When family members and friends are in good health, living independently and coping well, it is easy to fall into the trap of thinking that it is way too soon to discuss future plans. Some people may be reluctant or embarrassed to discuss personal matters and hypothetical changes, while others might feel that money and health issues are private. Unfortunately, research shows that most family caregivers find themselves trying to make difficult decisions without a plan after a loved one suffers a hip-breaking fall, is diagnosed with a chronic condition or has a sudden life-changing incident that compromises their well-being.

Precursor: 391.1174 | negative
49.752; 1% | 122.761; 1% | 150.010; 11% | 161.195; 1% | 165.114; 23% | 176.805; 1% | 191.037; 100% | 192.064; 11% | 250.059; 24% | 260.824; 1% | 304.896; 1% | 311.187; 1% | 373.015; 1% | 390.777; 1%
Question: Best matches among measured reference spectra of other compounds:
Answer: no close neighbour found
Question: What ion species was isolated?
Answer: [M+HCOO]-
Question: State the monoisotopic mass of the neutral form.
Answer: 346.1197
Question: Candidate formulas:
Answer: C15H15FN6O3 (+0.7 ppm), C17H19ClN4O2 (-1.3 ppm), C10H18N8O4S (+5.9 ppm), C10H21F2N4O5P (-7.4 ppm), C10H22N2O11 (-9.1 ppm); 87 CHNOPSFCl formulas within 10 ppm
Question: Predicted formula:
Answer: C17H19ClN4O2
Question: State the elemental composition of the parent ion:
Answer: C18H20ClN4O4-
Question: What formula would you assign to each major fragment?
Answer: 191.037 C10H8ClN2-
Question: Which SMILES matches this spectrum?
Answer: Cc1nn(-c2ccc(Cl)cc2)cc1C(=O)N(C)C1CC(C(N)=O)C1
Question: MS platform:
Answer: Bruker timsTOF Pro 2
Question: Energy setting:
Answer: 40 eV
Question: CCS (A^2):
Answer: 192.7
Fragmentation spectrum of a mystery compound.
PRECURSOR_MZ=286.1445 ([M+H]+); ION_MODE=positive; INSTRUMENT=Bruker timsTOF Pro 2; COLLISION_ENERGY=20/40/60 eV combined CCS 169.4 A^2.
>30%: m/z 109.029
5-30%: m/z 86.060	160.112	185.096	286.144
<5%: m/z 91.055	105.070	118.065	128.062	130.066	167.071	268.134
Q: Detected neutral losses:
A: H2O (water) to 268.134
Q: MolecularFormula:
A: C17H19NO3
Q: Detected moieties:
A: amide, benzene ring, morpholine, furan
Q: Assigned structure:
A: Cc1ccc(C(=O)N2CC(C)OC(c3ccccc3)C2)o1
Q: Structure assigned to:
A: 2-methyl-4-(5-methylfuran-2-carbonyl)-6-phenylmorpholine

Talk early, talk often.
Remember that the consequences of not speaking up are usually worse than the talk itself. For example, your parent with the erratic driving could hurt someone; or your grandparent who forgets to turn off the stove could be injured in a fire.
As loved ones get older, it is important to honor their wishes, their right to make decisions and their need for independence, while at the same time watching for changing needs. Even if your seniors have a “we can cope on our own” attitude, they are going to need help sooner or later.
Plan ahead, not on the fly